Google sitelinks go Cthulhu, grow social media tentacles

Ian Lurie

Beware! Google’s new, massive, SERP-sucking sitelinks are growing tentacles. And they’re getting those appendages into more than brands.

I’ve been pondering Google’s sitelinks a lot lately. It’s hard not to. Sitelinks are in your face everywhere you go. Do a search for ‘Lucky Brand.’ Between sitelinks and Adwords ads, you can’t even fit in quick Twitter joke:

Lucky brand

That’s OK. Lucky’s a brand. Their site has a hierarchy and navigation. It makes sense, right?

But, is “Ian Lurie Twitter” a brand?


If me + Twitter = brand, I fear for our entire species.

Social media activity is a sitelinks attractor

If you just search for ‘Ian Lurie’ you won’t find any sitelinks. Maybe it’s the combination of my name plus ‘Twitter’. So ‘Seth Godin Twitter’ should generate the same result. If I’m a little swirling dust cloud of brand, then Seth Godin is a blue giant. Sitelinks, definitely!!! Er, nope:

seth godin twitter

But Seth has an active Twitter account, @thisissethsblog. Why doesn’t that show up in sitelinks?

Google’s doing some careful analysis here. Seth’s Twitter account is just a stream from his blog, which Google already indexes. He doesn’t mix in any other stuff. And there’s no user generated content to make it unique.

On Facebook, though, those reposts lead to comments, which makes the page and content on it unique. And voila, sitelinks:

Google’s crawling Twitter and Facebook, finding accounts with lots of authority/activity, and then turning them into sitelinks. If the activity streams have something unique to offer.

This isn’t of itself something you can use to help market your company. But the larger implication is that Google’s turning more than branded sites into sitelinks. Google’s turning branded content into sitelinks, regardless of location. The next step? Potentially: Google pulling content from different sites into a single ‘sitelinks’ collection. Just a theory.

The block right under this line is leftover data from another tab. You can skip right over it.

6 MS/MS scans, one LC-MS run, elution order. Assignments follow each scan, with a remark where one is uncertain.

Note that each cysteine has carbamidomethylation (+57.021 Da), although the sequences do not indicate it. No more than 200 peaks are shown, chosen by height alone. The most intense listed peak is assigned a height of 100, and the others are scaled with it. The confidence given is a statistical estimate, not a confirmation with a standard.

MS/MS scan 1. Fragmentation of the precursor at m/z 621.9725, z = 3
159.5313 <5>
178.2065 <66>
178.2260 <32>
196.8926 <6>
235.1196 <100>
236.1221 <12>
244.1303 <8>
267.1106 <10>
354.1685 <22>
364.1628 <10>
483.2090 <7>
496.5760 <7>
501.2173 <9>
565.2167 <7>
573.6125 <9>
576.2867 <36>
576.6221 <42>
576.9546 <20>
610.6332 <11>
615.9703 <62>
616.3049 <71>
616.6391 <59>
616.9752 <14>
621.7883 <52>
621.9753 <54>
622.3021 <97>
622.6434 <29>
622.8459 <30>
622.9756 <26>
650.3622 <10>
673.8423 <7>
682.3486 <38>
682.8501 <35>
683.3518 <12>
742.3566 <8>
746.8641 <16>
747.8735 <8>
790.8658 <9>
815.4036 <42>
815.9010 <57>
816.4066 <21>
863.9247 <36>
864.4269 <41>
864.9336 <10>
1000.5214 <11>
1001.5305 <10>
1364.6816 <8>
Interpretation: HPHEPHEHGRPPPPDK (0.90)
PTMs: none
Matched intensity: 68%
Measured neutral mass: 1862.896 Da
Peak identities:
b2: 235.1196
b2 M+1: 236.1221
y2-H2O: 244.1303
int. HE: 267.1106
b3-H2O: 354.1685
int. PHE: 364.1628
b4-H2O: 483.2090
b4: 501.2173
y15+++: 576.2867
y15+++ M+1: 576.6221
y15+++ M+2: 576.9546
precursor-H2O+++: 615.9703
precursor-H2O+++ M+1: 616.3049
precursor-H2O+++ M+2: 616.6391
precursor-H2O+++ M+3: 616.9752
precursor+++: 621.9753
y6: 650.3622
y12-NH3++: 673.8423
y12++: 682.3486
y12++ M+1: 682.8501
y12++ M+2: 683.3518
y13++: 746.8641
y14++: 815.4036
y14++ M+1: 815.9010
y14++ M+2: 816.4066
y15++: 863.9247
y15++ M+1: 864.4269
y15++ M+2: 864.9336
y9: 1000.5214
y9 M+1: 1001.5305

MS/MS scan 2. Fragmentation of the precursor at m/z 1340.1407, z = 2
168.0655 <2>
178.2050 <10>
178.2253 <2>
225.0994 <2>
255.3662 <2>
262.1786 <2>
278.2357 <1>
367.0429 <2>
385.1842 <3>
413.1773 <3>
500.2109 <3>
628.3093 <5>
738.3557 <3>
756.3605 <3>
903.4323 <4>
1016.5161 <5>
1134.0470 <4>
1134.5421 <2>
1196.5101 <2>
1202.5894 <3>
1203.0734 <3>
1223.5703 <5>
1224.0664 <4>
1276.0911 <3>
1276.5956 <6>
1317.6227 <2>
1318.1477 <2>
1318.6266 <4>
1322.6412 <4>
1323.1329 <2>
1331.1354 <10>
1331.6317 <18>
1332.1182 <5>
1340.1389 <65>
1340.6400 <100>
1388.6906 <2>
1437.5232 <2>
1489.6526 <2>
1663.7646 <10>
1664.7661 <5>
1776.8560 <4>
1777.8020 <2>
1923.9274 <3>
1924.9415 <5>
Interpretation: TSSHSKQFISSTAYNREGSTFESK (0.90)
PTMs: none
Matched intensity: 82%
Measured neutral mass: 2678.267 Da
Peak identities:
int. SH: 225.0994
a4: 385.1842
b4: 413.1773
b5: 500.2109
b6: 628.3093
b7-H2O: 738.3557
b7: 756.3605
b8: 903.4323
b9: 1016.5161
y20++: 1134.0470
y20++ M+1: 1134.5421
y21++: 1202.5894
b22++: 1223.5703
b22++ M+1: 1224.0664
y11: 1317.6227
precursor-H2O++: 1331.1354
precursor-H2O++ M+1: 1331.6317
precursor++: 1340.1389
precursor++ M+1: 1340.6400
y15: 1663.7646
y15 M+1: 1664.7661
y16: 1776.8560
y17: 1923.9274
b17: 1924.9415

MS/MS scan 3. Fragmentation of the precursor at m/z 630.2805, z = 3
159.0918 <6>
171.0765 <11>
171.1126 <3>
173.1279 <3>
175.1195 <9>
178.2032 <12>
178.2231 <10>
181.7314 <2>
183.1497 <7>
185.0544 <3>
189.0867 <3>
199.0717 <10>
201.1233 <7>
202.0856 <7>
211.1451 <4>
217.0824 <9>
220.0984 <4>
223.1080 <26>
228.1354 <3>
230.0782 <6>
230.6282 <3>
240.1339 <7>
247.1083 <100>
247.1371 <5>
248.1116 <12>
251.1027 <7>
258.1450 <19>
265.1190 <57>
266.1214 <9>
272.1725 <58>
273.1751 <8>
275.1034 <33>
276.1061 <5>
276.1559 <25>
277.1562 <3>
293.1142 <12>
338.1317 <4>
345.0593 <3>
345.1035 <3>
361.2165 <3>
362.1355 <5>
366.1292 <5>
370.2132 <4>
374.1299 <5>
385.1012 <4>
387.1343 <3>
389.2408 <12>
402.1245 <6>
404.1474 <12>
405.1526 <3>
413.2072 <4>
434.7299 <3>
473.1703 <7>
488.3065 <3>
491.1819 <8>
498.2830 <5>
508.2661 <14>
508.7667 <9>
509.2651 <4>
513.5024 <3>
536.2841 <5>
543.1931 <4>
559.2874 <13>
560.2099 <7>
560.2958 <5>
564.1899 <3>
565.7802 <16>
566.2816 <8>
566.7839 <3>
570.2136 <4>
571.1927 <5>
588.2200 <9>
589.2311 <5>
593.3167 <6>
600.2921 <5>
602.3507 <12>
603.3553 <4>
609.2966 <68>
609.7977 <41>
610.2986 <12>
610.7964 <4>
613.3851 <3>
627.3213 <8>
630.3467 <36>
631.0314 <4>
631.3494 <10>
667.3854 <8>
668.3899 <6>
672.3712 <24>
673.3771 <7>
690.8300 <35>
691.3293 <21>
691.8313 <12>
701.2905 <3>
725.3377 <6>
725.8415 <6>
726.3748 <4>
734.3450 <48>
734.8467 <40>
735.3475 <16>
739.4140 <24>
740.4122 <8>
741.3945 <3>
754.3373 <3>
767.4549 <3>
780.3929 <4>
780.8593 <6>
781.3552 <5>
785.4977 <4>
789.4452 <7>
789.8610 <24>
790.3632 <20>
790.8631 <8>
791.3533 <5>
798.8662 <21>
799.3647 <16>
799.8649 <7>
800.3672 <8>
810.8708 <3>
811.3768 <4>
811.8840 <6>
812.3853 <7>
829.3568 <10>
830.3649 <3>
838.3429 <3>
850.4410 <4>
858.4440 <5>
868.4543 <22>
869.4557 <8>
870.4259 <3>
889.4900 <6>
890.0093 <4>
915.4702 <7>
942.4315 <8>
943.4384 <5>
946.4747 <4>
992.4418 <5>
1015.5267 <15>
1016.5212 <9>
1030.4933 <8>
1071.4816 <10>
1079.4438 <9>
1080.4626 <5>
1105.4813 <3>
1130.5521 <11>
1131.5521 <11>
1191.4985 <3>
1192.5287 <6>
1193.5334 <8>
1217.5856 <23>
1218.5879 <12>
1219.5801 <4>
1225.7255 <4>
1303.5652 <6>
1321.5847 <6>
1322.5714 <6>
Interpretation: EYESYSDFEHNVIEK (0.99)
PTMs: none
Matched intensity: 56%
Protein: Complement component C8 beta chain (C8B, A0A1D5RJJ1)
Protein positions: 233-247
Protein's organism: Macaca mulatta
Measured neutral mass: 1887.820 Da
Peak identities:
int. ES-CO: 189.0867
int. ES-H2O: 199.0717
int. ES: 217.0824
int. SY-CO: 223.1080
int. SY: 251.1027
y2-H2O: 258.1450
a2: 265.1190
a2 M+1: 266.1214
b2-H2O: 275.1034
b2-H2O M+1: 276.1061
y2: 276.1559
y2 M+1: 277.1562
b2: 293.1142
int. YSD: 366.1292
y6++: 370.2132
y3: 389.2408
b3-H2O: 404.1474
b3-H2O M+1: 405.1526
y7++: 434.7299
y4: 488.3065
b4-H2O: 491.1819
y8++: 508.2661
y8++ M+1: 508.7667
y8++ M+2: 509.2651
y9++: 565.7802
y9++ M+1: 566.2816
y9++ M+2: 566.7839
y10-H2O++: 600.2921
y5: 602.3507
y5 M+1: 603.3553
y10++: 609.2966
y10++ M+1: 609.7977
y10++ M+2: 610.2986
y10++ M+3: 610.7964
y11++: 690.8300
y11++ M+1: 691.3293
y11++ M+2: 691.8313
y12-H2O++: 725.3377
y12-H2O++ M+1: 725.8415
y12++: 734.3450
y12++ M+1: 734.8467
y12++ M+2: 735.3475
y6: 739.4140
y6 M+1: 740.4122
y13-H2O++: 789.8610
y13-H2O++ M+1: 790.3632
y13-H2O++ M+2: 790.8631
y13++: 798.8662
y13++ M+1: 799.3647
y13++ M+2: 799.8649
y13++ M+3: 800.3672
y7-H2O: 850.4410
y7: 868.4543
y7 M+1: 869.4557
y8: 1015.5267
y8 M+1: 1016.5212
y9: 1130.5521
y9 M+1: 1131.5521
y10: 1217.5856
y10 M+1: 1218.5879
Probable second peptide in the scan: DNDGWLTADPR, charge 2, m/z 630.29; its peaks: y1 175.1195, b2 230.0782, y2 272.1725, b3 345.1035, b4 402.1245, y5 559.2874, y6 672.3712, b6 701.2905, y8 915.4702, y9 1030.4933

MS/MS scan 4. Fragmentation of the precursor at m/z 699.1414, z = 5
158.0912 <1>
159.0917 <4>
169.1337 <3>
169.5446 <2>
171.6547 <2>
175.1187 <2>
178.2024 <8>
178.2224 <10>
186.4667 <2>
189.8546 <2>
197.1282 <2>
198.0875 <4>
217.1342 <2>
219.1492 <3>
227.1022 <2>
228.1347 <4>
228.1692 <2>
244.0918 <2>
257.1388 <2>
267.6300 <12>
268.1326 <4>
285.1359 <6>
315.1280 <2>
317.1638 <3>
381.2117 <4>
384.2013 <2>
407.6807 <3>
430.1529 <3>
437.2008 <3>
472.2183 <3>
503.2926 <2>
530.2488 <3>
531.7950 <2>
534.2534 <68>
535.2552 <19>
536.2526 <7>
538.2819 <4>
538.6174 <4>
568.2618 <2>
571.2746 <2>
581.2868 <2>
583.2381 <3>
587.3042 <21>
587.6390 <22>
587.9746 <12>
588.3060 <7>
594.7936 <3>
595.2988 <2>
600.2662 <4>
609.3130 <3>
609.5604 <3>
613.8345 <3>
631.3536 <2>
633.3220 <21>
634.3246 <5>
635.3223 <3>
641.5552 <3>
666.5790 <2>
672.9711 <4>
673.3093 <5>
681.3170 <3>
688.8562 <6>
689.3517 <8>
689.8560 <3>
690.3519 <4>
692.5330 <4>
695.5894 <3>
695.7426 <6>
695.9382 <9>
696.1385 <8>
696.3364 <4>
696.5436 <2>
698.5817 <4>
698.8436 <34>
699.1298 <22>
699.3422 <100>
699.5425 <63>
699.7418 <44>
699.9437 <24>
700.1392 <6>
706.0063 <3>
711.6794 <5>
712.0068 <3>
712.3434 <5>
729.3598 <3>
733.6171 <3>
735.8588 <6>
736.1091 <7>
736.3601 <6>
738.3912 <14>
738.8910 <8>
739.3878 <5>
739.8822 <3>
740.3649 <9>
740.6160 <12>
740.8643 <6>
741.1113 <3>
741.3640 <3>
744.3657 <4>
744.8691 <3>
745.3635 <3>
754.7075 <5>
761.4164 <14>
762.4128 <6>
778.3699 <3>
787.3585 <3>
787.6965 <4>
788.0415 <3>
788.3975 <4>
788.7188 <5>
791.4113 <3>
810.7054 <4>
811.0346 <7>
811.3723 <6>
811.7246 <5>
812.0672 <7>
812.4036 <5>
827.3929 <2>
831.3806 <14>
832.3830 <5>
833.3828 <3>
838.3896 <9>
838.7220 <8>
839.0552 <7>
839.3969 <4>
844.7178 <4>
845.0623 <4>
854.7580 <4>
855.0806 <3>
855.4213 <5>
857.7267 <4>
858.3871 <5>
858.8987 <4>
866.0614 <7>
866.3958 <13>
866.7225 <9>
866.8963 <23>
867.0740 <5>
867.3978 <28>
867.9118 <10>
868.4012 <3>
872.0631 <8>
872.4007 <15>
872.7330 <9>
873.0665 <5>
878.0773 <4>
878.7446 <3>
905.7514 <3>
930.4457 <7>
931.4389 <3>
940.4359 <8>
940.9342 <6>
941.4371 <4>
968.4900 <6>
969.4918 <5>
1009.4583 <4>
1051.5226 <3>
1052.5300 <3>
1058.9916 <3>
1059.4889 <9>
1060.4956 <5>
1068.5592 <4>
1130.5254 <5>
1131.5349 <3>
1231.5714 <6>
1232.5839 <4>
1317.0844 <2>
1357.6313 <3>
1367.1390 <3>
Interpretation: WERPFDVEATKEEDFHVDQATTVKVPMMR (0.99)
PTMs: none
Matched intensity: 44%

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    1. Re: Me being a brand – shudder
      I think the related links from other sites could creep in. It seems extreme, but every time I say “this seems too extreme for Google” they go for it, and it looks so… sensible… when they’re done.

  1. I’d be happy for sitelinks on searches that aren’t brands. They’re a good way to group the core stuff together. Even for “Ian Lurie Twitter” it would be nice to see the other “Ian Laurie”s on Twitter, as well as recent tweets to you – seems logical.

  2. I started playing around with google suggests out of curiosity with variations of some brands I work with. One Twitter account Google gave sitelinks to had only 150 followers and has been dormant since July. The rest of the sitelinked accounts had huge follower counts.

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